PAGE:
Dedicated Cloud Hosts: Security and Compliance Considerations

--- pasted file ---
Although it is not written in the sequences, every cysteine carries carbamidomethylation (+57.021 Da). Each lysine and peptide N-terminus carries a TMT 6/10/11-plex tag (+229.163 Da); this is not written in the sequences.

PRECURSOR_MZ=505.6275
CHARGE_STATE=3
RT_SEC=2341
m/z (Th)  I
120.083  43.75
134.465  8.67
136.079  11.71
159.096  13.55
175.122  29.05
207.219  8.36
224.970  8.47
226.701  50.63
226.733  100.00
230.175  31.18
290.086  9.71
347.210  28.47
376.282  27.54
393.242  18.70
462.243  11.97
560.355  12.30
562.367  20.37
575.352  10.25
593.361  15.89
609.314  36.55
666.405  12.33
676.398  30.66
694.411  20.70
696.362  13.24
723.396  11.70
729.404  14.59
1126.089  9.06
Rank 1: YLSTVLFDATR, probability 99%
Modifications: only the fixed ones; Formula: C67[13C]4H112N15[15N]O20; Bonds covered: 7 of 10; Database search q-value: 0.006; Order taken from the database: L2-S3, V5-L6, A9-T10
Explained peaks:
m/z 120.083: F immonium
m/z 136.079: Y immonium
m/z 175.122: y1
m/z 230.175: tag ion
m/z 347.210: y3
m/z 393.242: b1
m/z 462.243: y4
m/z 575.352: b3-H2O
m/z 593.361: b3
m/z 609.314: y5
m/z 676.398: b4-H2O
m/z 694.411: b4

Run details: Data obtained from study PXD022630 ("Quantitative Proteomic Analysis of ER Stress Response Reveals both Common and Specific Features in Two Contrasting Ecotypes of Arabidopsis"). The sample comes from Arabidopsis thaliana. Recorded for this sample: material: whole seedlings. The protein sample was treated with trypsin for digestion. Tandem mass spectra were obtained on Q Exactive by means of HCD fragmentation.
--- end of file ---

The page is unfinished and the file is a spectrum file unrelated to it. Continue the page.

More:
Dedicated cloud hosting is growing in popularity, and is becoming a viable option for larger enterprises and organizations with compliance requirements. In this article, Ill discuss how organizations can enjoy the benefits of cloud hosting, while ensuring compliance with standards like GDPR, PCI DSS and HIPAA, understanding security risks inherent in a cloud environment, and addressing them.What is Dedicated Cloud Hosting?Dedicated cloud hosting involves selling or leasing a physical server, deployed in a hosting providers data center, to a customer.In most cases, the server will include a hypervisor, allowing it to integrate with the providers cloud computing environment. Unlike in traditional hosting scenarios, servers can be instantly provisioned, and quickly decommissioned when no longer needed.Another benefit of dedicated cloud hosting over traditional hosting scenarios is that it guarantees dedicated hardware, with full control over its configuration. Customers have full control over cloud servers on a dedicated cloud host, with the flexibility to configure and customize it as needed.Dedicated cloud hosting provides capabilities like:Attaching high performance block storage to the serverCustomizing hardware configuration on the server and scaling vertically as neededCustomizing DNS and networkingCreating Snapshots for cloning or testing purposesCreating Backups Onsite and Offsite while integrating with the organizations existing backup plansSetting up custom replication and high availabilityRegulatory Compliance for Cloud HostingIf your organization is subject to regulations or industry standards, you need to make sure your cloud hosting is compatible with those standards. Lets briefly review the compliance requirements for three important standards, and basic steps to ensuring compliance:GDPRthe European Unions data privacy regulation, affecting any organization that does business with EU citizensPCI DSSa standard created by the payment card industry to ensure that cardholder data is properly protectedHIPAAa US regulation affecting organizations in the healthcare industry, with strict requirements for treatment of protected health information (PHI)GDPR Compliant Cloud HostingWhat are GDPR requirements for cloud hosting?Here are some GDPR requirements that impact cloud hosting:You can not process, use, or store personal data of EU citizens without consent and the use of this data is limitedRight to be forgotten, meaning that EU citizens can request to have their personal details removedHow to comply with GDPRBoth you and your cloud service provider need to be compliant with GDPR:Select a GDPR-compliant providerDetermine your GDPR responsibilitiesall cloud providers should have a shared responsibility model. Typically, your organization is responsible for securing your data and workloads, while the cloud provider is responsible for infrastructureSeparate data that is protected under GDPRif possible, ensure that GDPR-protected data is not mixed with non-protected data in the same databaseApply security controls and deletion workflows to GDPR-protected dataPCI DSS Compliant Cloud HostingWhat are PCI DSS requirements for cloud hosting?According to the PCI SSC Cloud Computing Guidelines, PCI DSS requirements for cloud hosting depend on the following factors:Business use of cloud services you have deployedWhich requirements under PCI DSS are taken care of by the cloud providerScope of cloud provider systems that are PCI DSS compliantSpecific systems or services used by the organization, including services specifically used for compliance, such as security servicesHow to comply with PCI DSSThe guidelines detail the following measures to ensure cloud services are PCI compliant:Perform a risk assessmentConduct due diligence of cloud services you are usingCheck Service Level Agreements (SLAs) to ensure they are appropriate for PCI DSS requirementsPerform a review of all cloud and managed services selected and ensure they meet PCI DSS standards for your level of PCI DSS requirementsEnsure you have an appropriate business continuity/disaster recovery (BC/DR) plan for cloud-deployed servicesRead the full guidelines for more informationtake special note of the different requirements for cloud providers and customers.HIPAA Compliant Cloud HostingWhat are HIPAA requirements for cloud hosting?Cloud computing is not explicitly covered by the HIPAA Act, but it appears in its Privacy and Security Rules. HIPAA allows healthcare organizations to move PHI to public or private cloud platforms, provided that:The cloud provider signs a business associate agreement (BAA)They ensure the providers cloud environment is HIPAA compliantThey put the relevant safeguards in place for their data and applications to comply with HIPAA RulesHow to comply with HIPAAWhen selecting a HIPAA-compliant cloud hosting environment, ensure it includes the following security and disaster recovery controls:Firewall and intrusion prevention system (IPS)Ability to securely connect to the cloud using encrypted VPNData at rest must be encrypted, and stored in a HIPAA-compliant data centerMulti-factor authenticationFull audit trail with detailed event logsHigh resilience with SLA of 100% server uptimeBackups with off-site storage and automated/assisted data recoveryCloud Hosting Security RisksData LossMany organizations face significant risks when storing data in the cloud. Cloud storage services can easily be exposed to public networks, and if they are not securely configured, this can result in data loss. Multiple users and organizations can receive access to cloud systems, and improper management of credentials and privileges can result in data breaches.In addition, social engineering attacks, accidental file deletion, errors in cloud automation, and the use of personal devices to access cloud services can result in data loss.Unsecured APIsCloud service providers offer powerful application programming interfaces (APIs) to manage and automate cloud services. These interfaces are well documented and readily available to cloud users, but also to potential attackers.If customers do not properly secure cloud APIs, attackers can exploit weak authentication or other security flaws, to access and steal sensitive data. In some cases, attackers can leverage API weaknesses to compromise cloud infrastructure, abuse cloud resources, and disrupt operations.DDoS attacksDistributed denial of service (DDoS) attacks are designed to flood servers with fake traffic, overwhelming the server and ensuring it cannot respond to legitimate requests.Cloud computing is based on shared distributed computing resources, which makes it much easier for attackers to carry out DDoS. A particular danger of cloud deployments is that attackers will leverage an organizations own cloud resources to wage DDoS attacks against others, creating legal exposure and other risks for the organization.Cloud Hosting Security Best PracticesEnsure VisibilityCloud environments have a large number of dynamic components, including data volumes, compute instances, and containers.When using cloud hosting, it is important to establish an inventory of all current and historical cloud assets to prevent unchecked growth and eliminate the unnecessary spread of assets, each of which can represent a threat surface. Cloud monitoring strategies that allow you to quickly and reliably see deployed assets are the first steps to protecting your assets.User Identity and Access Management (IAM)Cloud computing extends network security beyond the traditional corporate network. Users can access cloud resources from many devices and locations, requiring strong access control.Two-factor authentication (2FA) and single sign-on (SSO), provided by all major cloud providers, enable granular management of roles and privileges, which can help create consistent, storing access controls between on-premises and cloud environments.Implement Endpoint SecurityCloud systems are, by definition, accessed remotely. Even if a cloud system is highly secured, the ability to access it from endpoints like laptops and mobile devices can compromise security. Endpoints can easily be compromised by attackers and may be used as entry points to sensitive cloud systems.To ensure that endpoints do not represent a security threat, organizations should:Deploy endpoint security tools on corporate-owned devicesControl allowed applications on user devices using whitelists and blacklistsMonitor endpoints to enable detection and response to threatsAchieve central control and visibility of endpoints across multiple clouds, and the on-premise environmentSet policies in one place for endpoints across the organizationCarefully review bring-your-own-device (BYOD) policies, and if it is not possible to deploy endpoint security solutions on BYOD devices, control or limit the way in which these devices can connect to cloud servicesUse Backup and Recovery SolutionsIn the cloud, because systems are heavily integrated and automated, and operate at a large scale, one accidental or malicious command can result in catastrophic data loss. Ransomware is also a major threat in the cloudfor the same reasons, it can spread faster and do more damage than it would on-premises.To protect data in the cloud, set up continuous, automated backups using snapshots or similar mechanisms, and store backups as far away as possible from your production deployment. Backups should be in a separate cloud account, or even on a different cloud provider, to prevent them from being accessed by compromised accounts.Ensure you have automated and tested recovery procedures, letting you recover business data quickly in case of an attack or data loss event.In addition, use automated workflows to archive data that is not frequently accessedarchives can be protected with stringent security measures without disrupting productivity.ConclusionIn this article, I briefly discussed how to use cloud hosting while remaining compliant with GDPR, PCI DSS, and HIPAA. In addition, I covered several security best practices that can help larger organizations make use of the benefits of cloud hosting:Ensure visibility of assets and storage services running in your cloud environmentLeverage cloud-based MFA for user controls to minimize the risk of stolen credentialsUse endpoint security for devices accessing your cloud servicesPrevent data loss by leveraging cloud-based backup and recoveryWe hope this helps you stay secure and compliant as you transition your hosting services to the cloud.Get Help with HIPAA ComplianceAtlantic.Net stands ready to help you attain fast compliance with a range of certifications, such as SOC 2 and SOC 3, HIPAA, and HITECH, all with 24x7x365 support, monitoring, and world-class data center infrastructure. For faster application deployment, free IT architecture design, and assessment, call 888-618-DATA (3282), or visit www.atlantic.net.